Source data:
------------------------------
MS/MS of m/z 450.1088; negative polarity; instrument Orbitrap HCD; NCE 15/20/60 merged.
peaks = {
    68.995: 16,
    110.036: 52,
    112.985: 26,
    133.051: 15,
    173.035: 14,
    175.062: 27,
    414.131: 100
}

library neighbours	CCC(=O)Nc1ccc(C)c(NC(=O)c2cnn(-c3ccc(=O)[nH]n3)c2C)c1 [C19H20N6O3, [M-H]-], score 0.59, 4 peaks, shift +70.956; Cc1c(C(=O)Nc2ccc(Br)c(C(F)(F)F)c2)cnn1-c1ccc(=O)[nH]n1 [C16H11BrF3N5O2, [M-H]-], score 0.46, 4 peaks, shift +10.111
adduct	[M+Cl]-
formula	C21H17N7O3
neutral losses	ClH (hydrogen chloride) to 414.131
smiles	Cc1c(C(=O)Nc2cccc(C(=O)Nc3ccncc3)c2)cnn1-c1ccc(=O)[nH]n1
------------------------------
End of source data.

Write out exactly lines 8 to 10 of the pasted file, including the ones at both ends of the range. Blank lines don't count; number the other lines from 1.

    175.062: 27,
    414.131: 100
}